It's not that I don't enjoy tragedies. I mean, this is the person who has seen nineteen different versions of Hamlet, many of them multiple times. I like a good, sad story.
So it's not the tragicality that made me dislike this book. It's the fatalism. The bleak flavor that permeates it. Hugo seems to be saying that fate dictates how everything will turn out, what everyone will do, and that is absolutely the opposite of my belief in the gift of free will. The characters become puppets for the author to move around, and Hugo uses them to try to convey the idea that all people are puppets, jerked and shoved about by fate.
If fate dictates everything, there are no consequences for actions, no accountability. Right and wrong are sapped of their meaning, and everything is dictated by the whim of some made-up, nameless, uncaring power. Feh.
Even with the fatalism aside, this is a book full of people doing really stupid things that ::surprise!:: lead to bad results. I hate that kind of tragedy. I only enjoy tragedies that feel inevitable, where the events set in motion by the villains lead to sadness and badness that the heroes mitigate the best they can, but which eventually overwhelm them because they're flawed themselves.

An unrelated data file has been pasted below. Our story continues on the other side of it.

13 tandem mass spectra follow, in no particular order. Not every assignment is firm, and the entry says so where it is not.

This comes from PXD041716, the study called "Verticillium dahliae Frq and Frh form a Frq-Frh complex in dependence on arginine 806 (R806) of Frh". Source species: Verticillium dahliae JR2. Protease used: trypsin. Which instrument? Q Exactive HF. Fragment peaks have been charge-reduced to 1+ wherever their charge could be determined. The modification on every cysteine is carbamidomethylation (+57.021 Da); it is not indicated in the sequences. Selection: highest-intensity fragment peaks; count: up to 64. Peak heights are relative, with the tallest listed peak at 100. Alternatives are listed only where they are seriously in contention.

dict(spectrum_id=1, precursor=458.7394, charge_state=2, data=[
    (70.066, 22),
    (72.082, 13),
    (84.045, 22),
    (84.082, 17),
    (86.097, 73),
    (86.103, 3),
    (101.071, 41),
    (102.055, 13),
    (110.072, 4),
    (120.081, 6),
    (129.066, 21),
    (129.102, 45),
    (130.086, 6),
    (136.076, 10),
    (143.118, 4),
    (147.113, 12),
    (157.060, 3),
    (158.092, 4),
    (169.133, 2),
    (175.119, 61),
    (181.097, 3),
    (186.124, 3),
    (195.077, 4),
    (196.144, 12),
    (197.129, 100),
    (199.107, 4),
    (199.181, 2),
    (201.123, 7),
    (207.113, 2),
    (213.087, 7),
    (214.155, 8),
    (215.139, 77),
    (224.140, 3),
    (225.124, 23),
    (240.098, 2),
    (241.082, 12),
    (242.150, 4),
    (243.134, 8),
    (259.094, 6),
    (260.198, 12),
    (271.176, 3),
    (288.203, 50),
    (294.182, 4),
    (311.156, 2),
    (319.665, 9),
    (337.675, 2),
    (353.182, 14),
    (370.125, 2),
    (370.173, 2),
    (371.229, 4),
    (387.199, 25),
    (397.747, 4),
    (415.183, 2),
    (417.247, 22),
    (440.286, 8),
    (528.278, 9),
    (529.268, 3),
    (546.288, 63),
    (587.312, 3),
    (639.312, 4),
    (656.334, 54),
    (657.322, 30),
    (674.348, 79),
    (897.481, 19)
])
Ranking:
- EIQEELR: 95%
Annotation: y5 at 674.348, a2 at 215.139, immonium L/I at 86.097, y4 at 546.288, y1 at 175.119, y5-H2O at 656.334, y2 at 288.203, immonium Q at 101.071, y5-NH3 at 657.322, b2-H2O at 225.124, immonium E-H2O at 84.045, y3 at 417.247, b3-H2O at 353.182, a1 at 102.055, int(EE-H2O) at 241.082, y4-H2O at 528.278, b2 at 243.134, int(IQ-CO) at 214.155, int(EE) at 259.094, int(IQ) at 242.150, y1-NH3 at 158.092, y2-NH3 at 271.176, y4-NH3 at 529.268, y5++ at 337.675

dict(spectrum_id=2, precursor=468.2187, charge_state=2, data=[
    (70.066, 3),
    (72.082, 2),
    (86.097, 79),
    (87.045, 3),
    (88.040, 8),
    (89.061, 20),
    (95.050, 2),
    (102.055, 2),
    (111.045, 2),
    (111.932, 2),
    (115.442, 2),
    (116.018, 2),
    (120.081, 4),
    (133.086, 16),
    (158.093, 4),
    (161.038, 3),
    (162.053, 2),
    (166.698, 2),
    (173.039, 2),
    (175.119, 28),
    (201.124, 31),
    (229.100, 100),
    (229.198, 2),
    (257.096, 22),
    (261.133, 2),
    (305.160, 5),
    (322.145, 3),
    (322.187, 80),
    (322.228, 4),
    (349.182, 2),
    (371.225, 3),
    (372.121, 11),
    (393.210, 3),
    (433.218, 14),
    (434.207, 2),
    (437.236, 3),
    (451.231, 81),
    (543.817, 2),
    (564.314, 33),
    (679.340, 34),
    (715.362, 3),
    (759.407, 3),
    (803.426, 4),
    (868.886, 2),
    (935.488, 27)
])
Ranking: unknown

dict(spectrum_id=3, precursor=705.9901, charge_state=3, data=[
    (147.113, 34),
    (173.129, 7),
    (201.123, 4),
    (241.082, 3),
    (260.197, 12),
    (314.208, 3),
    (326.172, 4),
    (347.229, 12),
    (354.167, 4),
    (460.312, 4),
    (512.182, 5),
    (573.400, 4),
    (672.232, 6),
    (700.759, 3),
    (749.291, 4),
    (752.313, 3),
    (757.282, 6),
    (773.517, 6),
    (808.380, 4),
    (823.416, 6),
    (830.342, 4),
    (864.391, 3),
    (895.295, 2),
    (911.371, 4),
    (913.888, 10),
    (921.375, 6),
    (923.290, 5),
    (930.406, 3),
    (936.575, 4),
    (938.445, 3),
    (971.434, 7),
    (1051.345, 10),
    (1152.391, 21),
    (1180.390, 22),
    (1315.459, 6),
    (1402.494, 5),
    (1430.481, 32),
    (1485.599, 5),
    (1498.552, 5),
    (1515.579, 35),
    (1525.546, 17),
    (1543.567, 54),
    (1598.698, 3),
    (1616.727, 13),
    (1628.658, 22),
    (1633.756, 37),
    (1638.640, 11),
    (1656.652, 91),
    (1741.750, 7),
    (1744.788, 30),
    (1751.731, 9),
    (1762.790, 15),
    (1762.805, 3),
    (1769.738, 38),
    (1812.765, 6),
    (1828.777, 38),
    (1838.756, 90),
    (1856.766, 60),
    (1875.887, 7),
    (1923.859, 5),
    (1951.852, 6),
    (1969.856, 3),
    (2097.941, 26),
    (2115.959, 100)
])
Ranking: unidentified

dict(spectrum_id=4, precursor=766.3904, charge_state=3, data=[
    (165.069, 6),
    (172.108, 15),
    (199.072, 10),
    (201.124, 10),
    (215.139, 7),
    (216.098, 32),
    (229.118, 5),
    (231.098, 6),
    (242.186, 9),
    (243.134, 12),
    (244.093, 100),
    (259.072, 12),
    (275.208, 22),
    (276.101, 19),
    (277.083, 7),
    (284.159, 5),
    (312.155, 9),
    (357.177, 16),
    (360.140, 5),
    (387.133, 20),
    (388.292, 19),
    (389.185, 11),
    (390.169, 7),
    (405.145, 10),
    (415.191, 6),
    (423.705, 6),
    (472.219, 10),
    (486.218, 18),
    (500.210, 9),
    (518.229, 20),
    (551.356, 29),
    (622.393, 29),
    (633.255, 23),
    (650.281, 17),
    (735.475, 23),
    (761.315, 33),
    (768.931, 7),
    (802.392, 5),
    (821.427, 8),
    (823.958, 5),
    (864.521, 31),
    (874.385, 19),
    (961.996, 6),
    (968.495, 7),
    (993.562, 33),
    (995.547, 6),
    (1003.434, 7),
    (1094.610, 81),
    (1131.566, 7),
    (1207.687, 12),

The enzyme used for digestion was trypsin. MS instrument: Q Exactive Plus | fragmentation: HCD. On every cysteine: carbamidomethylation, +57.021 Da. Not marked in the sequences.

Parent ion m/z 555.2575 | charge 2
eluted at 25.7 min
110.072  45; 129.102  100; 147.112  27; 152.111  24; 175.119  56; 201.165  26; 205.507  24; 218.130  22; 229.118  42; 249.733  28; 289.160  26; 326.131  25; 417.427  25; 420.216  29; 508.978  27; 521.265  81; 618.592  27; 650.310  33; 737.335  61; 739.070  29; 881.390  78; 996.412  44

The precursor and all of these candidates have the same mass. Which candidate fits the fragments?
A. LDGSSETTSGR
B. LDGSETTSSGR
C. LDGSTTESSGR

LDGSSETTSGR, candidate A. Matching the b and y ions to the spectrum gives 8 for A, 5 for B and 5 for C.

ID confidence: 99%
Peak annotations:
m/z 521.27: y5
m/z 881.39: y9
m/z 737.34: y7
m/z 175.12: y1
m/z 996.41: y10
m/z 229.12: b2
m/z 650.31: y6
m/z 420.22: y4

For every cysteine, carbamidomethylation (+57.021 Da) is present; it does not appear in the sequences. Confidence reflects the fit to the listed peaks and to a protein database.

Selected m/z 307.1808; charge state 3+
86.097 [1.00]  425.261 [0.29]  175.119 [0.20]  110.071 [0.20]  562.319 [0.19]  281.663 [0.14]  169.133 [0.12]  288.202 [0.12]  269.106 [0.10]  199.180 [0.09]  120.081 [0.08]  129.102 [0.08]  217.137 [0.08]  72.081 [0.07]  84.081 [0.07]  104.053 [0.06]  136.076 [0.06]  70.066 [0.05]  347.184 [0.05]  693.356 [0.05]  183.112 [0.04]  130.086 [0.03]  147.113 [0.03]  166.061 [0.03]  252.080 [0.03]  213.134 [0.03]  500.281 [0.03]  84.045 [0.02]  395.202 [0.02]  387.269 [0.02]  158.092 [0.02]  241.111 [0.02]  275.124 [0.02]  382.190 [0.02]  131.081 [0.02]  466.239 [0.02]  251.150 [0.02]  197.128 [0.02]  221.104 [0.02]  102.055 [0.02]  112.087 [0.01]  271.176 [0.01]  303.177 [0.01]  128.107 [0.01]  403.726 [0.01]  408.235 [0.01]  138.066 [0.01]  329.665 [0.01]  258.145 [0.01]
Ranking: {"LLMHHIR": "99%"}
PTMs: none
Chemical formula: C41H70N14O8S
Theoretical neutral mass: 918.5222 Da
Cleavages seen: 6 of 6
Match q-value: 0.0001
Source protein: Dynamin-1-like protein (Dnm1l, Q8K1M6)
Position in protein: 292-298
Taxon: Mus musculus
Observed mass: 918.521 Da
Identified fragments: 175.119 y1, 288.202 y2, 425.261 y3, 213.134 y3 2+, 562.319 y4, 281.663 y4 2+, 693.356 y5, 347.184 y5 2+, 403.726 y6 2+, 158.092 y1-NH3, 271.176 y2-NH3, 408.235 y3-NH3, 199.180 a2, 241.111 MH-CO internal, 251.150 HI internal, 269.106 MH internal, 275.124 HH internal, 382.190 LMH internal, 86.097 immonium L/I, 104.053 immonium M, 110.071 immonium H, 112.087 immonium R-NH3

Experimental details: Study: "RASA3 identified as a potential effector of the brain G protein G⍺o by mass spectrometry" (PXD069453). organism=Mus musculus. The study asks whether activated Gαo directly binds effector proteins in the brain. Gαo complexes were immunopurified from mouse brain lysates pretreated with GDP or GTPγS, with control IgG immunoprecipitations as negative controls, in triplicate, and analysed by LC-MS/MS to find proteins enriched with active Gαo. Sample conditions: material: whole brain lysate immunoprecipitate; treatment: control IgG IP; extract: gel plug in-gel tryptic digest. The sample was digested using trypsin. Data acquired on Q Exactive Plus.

|(From my Instagram)|
So, yeah. I loved Les Miserables when I read that twenty years ago, and I'd like to revisit it one of these days. But I have no desire or need to revisit The Hunchback of Notre-Dame. Ever.
If This was a Movie, I Would Rate It: R for lascivious desires and intentions and behavior, scenes of torture and violence, and voyeurism.
Some happy news!!! This is my 50th book read and reviewed for my second go-'round with the Classics Club, which means it's my 100th book for the club as a whole! I have sent up a third list of 50 books and will embark upon it in July.
This is also my 24th book read for #TheUnreadShelfProject2020.